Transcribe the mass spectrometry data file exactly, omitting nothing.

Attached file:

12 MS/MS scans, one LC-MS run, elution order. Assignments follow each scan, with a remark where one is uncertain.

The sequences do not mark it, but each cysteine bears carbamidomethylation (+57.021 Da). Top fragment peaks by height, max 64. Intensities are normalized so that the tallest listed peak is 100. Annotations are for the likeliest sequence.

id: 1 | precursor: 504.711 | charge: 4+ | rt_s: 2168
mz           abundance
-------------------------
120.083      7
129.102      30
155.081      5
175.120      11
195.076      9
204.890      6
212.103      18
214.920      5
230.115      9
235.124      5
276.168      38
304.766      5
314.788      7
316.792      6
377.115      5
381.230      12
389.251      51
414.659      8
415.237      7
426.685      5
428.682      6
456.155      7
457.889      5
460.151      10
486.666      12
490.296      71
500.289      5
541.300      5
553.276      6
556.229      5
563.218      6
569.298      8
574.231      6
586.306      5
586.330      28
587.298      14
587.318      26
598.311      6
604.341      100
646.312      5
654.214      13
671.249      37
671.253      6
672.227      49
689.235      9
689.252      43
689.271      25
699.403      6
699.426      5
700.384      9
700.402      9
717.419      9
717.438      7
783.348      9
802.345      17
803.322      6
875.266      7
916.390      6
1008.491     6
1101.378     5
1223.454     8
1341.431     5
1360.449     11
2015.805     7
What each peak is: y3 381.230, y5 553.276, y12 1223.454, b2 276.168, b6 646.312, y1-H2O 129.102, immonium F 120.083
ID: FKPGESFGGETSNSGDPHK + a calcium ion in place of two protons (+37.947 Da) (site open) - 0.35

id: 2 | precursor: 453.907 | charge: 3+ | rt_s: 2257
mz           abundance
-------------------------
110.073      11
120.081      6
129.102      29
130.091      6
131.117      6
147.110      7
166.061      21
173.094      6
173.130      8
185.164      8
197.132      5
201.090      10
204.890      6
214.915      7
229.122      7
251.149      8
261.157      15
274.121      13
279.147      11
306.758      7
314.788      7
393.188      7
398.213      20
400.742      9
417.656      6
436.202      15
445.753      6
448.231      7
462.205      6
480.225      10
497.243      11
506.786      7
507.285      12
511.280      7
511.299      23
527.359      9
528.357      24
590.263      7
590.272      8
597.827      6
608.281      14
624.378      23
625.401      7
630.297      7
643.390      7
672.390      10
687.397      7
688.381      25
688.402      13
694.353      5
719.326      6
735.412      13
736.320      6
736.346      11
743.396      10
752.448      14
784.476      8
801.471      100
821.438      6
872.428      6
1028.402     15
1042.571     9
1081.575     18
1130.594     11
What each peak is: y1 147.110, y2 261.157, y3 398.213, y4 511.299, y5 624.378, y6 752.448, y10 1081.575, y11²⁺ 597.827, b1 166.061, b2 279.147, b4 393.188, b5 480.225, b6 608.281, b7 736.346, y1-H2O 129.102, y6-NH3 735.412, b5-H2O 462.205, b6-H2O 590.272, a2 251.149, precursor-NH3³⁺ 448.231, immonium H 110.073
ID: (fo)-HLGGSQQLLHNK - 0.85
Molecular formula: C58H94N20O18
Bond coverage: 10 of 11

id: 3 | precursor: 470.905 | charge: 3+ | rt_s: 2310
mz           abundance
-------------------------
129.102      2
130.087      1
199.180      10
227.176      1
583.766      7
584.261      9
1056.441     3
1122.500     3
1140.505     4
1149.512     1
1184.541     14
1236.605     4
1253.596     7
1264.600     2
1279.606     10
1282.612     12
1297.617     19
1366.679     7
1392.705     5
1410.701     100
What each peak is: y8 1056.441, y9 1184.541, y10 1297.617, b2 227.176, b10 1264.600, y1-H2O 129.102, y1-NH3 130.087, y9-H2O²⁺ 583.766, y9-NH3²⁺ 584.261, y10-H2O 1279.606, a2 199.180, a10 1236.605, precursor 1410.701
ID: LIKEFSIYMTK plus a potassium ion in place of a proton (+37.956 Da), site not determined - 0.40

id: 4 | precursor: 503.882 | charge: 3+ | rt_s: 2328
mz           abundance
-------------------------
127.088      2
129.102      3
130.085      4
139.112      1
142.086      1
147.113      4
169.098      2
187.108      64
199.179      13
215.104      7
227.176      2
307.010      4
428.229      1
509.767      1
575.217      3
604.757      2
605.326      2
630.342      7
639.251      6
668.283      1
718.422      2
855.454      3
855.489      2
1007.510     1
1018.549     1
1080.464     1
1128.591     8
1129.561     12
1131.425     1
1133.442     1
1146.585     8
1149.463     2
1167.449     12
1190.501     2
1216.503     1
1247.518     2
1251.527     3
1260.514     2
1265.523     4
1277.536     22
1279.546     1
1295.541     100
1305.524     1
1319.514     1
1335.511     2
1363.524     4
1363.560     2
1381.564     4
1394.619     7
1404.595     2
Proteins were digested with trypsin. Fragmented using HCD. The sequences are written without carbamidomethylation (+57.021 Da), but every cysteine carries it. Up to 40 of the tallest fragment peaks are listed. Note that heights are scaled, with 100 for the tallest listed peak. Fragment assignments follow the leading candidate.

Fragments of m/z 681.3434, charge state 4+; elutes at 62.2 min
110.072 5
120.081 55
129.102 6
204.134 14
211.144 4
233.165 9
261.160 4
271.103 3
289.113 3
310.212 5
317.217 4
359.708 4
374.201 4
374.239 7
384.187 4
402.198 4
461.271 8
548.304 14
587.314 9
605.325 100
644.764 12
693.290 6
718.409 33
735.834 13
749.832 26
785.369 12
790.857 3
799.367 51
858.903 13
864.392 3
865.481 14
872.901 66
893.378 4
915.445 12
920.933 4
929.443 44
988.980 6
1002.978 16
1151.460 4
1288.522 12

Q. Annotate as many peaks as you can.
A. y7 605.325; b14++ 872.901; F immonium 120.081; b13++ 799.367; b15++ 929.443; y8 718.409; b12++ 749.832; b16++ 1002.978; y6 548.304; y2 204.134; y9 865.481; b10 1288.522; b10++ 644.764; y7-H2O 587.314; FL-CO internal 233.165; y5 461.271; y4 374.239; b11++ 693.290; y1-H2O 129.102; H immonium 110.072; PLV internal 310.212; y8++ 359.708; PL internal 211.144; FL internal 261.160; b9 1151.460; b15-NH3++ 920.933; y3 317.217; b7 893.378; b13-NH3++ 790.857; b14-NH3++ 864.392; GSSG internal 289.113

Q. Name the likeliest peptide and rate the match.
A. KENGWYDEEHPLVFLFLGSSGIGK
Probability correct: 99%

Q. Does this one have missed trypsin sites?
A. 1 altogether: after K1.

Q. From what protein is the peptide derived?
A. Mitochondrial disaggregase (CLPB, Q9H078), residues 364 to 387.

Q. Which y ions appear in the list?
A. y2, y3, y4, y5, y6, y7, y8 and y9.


12 MS/MS scans, one LC-MS run, elution order. Assignments follow each scan, with a remark where one is uncertain.

The sequences do not mark it, but each cysteine bears carbamidomethylation (+57.021 Da). Top fragment peaks by height, max 64. Intensities are normalized so that the tallest listed peak is 100. Annotations are for the likeliest sequence.

id: 1 | precursor: 504.711 | charge: 4+ | rt_s: 2168
mz           abundance
-------------------------
120.083      7
129.102      30
155.081      5
175.120      11
195.076      9
204.890      6
212.103      18
214.920      5
230.115      9
235.124      5
276.168      38
304.766      5
314.788      7
316.792      6
377.115      5
381.230      12
389.251      51
414.659      8
415.237      7
426.685      5
428.682      6
456.155      7
457.889      5
460.151      10
486.666      12
490.296      71
500.289      5
541.300      5
553.276      6
556.229      5
563.218      6
569.298      8
574.231      6
586.306      5
586.330      28
587.298      14
587.318      26
598.311      6
604.341      100
646.312      5
654.214      13
671.249      37
671.253      6
672.227      49
689.235      9
689.252      43
689.271      25
699.403      6
699.426      5
700.384      9
700.402      9
717.419      9
717.438      7
783.348      9
802.345      17
803.322      6
875.266      7
916.390      6
1008.491     6
1101.378     5
1223.454     8
1341.431     5
1360.449     11
2015.805     7
What each peak is: y3 381.230, y5 553.276, y12 1223.454, b2 276.168, b6 646.312, y1-H2O 129.102, immonium F 120.083
ID: FKPGESFGGETSNSGDPHK + a calcium ion in place of two protons (+37.947 Da) (site open) - 0.35

id: 2 | precursor: 453.907 | charge: 3+ | rt_s: 2257
mz           abundance
-------------------------
110.073      11
120.081      6
129.102      29
130.091      6
131.117      6
147.110      7
166.061      21
173.094      6
173.130      8
185.164      8
197.132      5
201.090      10
204.890      6
214.915      7
229.122      7
251.149      8
261.157      15
274.121      13
279.147      11
306.758      7
314.788      7
393.188      7
398.213      20
400.742      9
417.656      6
436.202      15
445.753      6
448.231      7
462.205      6
480.225      10
497.243      11
506.786      7
507.285      12
511.280      7
511.299      23
527.359      9
528.357      24
590.263      7
590.272      8
597.827      6
608.281      14
624.378      23
625.401      7
630.297      7
643.390      7
672.390      10
687.397      7
688.381      25
688.402      13
694.353      5
719.326      6
735.412      13
736.320      6
736.346      11
743.396      10
752.448      14
784.476      8
801.471      100
821.438      6
872.428      6
1028.402     15
1042.571     9
1081.575     18
1130.594     11
What each peak is: y1 147.110, y2 261.157, y3 398.213, y4 511.299, y5 624.378, y6 752.448, y10 1081.575, y11²⁺ 597.827, b1 166.061, b2 279.147, b4 393.188, b5 480.225, b6 608.281, b7 736.346, y1-H2O 129.102, y6-NH3 735.412, b5-H2O 462.205, b6-H2O 590.272, a2 251.149, precursor-NH3³⁺ 448.231, immonium H 110.073
ID: (fo)-HLGGSQQLLHNK - 0.85
Molecular formula: C58H94N20O18
Bond coverage: 10 of 11

id: 3 | precursor: 470.905 | charge: 3+ | rt_s: 2310
mz           abundance
-------------------------
129.102      2
130.087      1
199.180      10
227.176      1
583.766      7
584.261      9
1056.441     3
1122.500     3
1140.505     4
1149.512     1
1184.541     14
1236.605     4
1253.596     7
1264.600     2
1279.606     10
1282.612     12
1297.617     19
1366.679     7
1392.705     5
1410.701     100
What each peak is: y8 1056.441, y9 1184.541, y10 1297.617, b2 227.176, b10 1264.600, y1-H2O 129.102, y1-NH3 130.087, y9-H2O²⁺ 583.766, y9-NH3²⁺ 584.261, y10-H2O 1279.606, a2 199.180, a10 1236.605, precursor 1410.701
ID: LIKEFSIYMTK plus a potassium ion in place of a proton (+37.956 Da), site not determined - 0.40

id: 4 | precursor: 503.882 | charge: 3+ | rt_s: 2328
mz           abundance
-------------------------
127.088      2
129.102      3
130.085      4
139.112      1
142.086      1
147.113      4
169.098      2
187.108      64
199.179      13
215.104      7
227.176      2
307.010      4
428.229      1
509.767      1
575.217      3
604.757      2
605.326      2
630.342      7
639.251      6
668.283      1
718.422      2
855.454      3
855.489      2
1007.510     1
1018.549     1
1080.464     1
1128.591     8
1129.561     12
1131.425     1
1133.442     1
1146.585     8
1149.463     2
1167.449     12
1190.501     2
1216.503     1
1247.518     2
1251.527     3
1260.514     2
1265.523     4
1277.536     22
1279.546     1
1295.541     100
1305.524     1
1319.514     1
1335.511     2
1363.524     4
1363.560     2
1381.564     4
1394.619     7
1404.595     2
Proteins were digested with trypsin. Fragmented using HCD. The sequences are written without carbamidomethylation (+57.021 Da), but every cysteine carries it. Up to 40 of the tallest fragment peaks are listed. Note that heights are scaled, with 100 for the tallest listed peak. Fragment assignments follow the leading candidate.

Fragments of m/z 681.3434, charge state 4+; elutes at 62.2 min
110.072 5
120.081 55
129.102 6
204.134 14
211.144 4
233.165 9
261.160 4
271.103 3
289.113 3
310.212 5
317.217 4
359.708 4
374.201 4
374.239 7
384.187 4
402.198 4
461.271 8
548.304 14
587.314 9
605.325 100
644.764 12
693.290 6
718.409 33
735.834 13
749.832 26
785.369 12
790.857 3
799.367 51
858.903 13
864.392 3
865.481 14
872.901 66
893.378 4
915.445 12
920.933 4
929.443 44
988.980 6
1002.978 16
1151.460 4
1288.522 12

Q. Annotate as many peaks as you can.
A. y7 605.325; b14++ 872.901; F immonium 120.081; b13++ 799.367; b15++ 929.443; y8 718.409; b12++ 749.832; b16++ 1002.978; y6 548.304; y2 204.134; y9 865.481; b10 1288.522; b10++ 644.764; y7-H2O 587.314; FL-CO internal 233.165; y5 461.271; y4 374.239; b11++ 693.290; y1-H2O 129.102; H immonium 110.072; PLV internal 310.212; y8++ 359.708; PL internal 211.144; FL internal 261.160; b9 1151.460; b15-NH3++ 920.933; y3 317.217; b7 893.378; b13-NH3++ 790.857; b14-NH3++ 864.392; GSSG internal 289.113

Q. Name the likeliest peptide and rate the match.
A. KENGWYDEEHPLVFLFLGSSGIGK
Probability correct: 99%

Q. Does this one have missed trypsin sites?
A. 1 altogether: after K1.

Q. From what protein is the peptide derived?
A. Mitochondrial disaggregase (CLPB, Q9H078), residues 364 to 387.

Q. Which y ions appear in the list?
A. y2, y3, y4, y5, y6, y7, y8 and y9.